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How to Get Rid of Shyness Around Your Girlfriend

by Maura Banar, studioD

Approaching a girl to whom you are attracted can be downright terrifying, especially if you tend to be shy in general. Being naturally shy isn’t necessarily a bad thing; however, it can prevent you from pursuing your personal goals, explains psychologist Karen Payne, Ph.D., in the Caltech Counseling Center publication “Understanding and Overcoming Shyness.” You’ve already overcome the first and perhaps the most daunting obstacle of shyness in changing a girl who is a friend into your girlfriend. Getting rid of shyness that you continue to experience around your girlfriend can be accomplished by changing your perspective while also implementing techniques to help you relax.

Learn and implement relaxation techniques that can help you feel less anxious when you’re around your girlfriend. Shyness can cause significant anxiety that can impair your ability to focus on enjoying your girlfriend’s company. Fortunately, the human body is only able to be either anxious or relaxed and cannot be both simultaneously, explains licensed marriage, family and child counselor Nancy Wesson, Ph.D., in the post “Overcoming Shyness” on her website. Practice relaxation by using techniques such as deep breathing or progressive muscle relaxation. Over time, you will be able to reduce your anxiety and, thus, your feelings of shyness around your girlfriend.

Identify and replace negative self-attributions. Shyness is often caused by negative thoughts, also known as attributions, we have about ourselves. These attributions also tend to go unnoticed unless and until you make a conscious effort to pay attention to your thinking at times when you feel shy or anxious. Once you’ve identified your patterns of thought when you feel shy around your girlfriend, you can make an effort to replace each negative attribution with a more positive one. You won’t necessarily believe the positive, since you’ve become good at buying into the negative, but with time and practice, your thinking patterns will change. Subsequently, you will likely feel much less anxious and shy when you’re around your girlfriend.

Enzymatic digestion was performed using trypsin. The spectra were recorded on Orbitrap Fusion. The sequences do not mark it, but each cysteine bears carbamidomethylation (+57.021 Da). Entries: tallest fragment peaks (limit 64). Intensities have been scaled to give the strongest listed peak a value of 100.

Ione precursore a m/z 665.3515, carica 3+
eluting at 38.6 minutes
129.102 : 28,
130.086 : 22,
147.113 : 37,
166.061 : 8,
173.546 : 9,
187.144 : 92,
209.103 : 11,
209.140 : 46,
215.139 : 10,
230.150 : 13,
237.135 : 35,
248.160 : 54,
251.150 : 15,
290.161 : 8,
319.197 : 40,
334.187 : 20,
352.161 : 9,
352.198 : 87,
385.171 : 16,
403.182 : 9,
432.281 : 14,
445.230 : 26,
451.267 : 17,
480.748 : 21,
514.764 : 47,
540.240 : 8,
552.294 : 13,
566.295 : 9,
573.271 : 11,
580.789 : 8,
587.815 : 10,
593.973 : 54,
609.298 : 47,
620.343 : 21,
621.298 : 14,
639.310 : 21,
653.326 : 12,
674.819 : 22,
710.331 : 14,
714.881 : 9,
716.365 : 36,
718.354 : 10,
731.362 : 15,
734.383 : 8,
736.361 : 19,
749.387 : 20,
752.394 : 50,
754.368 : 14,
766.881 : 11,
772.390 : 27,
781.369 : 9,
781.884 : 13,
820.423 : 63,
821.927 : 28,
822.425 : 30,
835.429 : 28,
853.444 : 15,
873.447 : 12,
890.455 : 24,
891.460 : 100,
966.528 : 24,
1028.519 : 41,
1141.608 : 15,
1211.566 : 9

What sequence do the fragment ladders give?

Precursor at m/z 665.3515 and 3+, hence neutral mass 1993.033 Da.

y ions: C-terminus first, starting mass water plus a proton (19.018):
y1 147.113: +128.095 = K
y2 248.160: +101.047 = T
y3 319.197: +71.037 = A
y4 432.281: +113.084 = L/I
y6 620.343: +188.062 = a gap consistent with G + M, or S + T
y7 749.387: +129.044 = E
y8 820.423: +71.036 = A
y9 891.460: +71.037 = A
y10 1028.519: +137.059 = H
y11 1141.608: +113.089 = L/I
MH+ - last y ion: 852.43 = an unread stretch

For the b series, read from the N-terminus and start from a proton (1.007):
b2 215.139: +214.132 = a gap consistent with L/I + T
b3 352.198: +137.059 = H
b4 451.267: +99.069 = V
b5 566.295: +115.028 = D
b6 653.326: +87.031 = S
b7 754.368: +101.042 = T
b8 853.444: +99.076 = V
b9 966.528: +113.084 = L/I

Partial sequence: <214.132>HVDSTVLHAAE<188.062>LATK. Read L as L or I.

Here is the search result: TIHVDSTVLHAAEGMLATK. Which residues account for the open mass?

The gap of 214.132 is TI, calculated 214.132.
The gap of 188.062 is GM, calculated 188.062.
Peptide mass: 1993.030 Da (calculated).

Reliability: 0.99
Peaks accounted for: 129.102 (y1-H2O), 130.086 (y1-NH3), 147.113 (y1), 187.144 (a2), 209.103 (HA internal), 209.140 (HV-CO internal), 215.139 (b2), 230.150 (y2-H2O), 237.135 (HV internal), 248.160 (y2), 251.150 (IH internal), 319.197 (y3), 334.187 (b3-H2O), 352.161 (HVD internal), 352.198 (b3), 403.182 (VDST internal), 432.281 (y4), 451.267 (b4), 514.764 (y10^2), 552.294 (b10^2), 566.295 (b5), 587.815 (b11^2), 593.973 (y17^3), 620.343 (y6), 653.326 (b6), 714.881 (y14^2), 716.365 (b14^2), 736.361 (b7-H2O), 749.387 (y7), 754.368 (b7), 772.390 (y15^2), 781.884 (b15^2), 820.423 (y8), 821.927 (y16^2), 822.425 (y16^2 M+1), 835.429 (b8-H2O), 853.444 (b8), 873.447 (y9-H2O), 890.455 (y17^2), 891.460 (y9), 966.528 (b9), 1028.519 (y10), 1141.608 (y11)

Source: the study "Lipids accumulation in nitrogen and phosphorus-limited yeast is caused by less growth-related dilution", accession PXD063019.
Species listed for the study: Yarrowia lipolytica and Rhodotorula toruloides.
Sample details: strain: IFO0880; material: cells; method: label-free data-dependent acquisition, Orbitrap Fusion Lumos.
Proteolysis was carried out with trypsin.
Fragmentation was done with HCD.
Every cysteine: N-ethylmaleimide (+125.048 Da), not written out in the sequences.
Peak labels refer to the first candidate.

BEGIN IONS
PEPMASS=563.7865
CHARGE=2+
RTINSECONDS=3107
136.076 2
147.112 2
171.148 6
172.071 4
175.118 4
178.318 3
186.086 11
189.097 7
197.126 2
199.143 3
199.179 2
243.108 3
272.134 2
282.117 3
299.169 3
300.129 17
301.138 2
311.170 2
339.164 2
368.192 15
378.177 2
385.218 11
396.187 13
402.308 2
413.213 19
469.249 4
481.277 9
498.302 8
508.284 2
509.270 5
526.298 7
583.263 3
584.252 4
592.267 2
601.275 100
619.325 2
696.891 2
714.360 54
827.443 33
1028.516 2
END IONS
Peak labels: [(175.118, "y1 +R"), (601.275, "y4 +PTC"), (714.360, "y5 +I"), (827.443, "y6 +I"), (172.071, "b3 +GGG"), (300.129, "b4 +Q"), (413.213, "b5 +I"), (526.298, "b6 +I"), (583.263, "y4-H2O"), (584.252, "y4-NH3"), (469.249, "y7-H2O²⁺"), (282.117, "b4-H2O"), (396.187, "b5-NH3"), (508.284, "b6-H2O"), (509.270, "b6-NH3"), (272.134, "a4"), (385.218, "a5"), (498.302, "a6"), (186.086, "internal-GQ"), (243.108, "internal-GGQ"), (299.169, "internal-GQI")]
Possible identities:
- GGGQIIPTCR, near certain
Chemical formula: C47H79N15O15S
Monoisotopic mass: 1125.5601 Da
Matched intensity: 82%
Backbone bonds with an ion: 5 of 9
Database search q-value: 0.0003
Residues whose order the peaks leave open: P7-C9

Create positive affirmations and practice them daily. Positive affirmations are more global than positive attributions but serve a similar purpose in improving your confidence and self-esteem. Create a list of positive affirmations such as “I will overcome my shyness” or “I will feel more confident.” Similar to positive attributions, affirmations aren’t immediately believed by the person using them. Daily repetition of each affirmation and paying attention to evidence that it is true can help make it more believable. Evidence isn’t hard to find if you make an effort to look for it. For example, you can see the evidence that your confidence is improving in a decrease in anxiety when you are in public venues.

Interject a sense of humor into your life and into the time you spend around your girlfriend. Humor has a number of health benefits, including reduction of anxiety that can occur when you feel shy. Learning to laugh at yourself and at the world around you can also help distract you from patterns of thinking that can provoke anxiety. Additionally, the fact that you are able to make your girlfriend laugh can improve your self-confidence, reducing your anxiety and, thus, reducing shyness. If humor isn’t your forte, watch televisions shows with a humorous slant, read books on humor or watch stand-up comedians on a DVD. Look at the world around you and find the humor in everyday things. Seeing the brighter side can also reduce negative patterns of thinking that can cause you to feel more shy.

About the Author

Maura Banar has been a professional writer since 2001 and is a psychotherapist. Her work has appeared in "Imagination, Cognition and Personality" and "Dreaming: The Journal of the International Association for the Study of Dreams." Banar received her Bachelor of Arts in psychology from Buffalo State College and her Master of Arts in mental health counseling from Medaille College.

Photo Credits

  • Jack Hollingsworth/Photodisc/Getty Images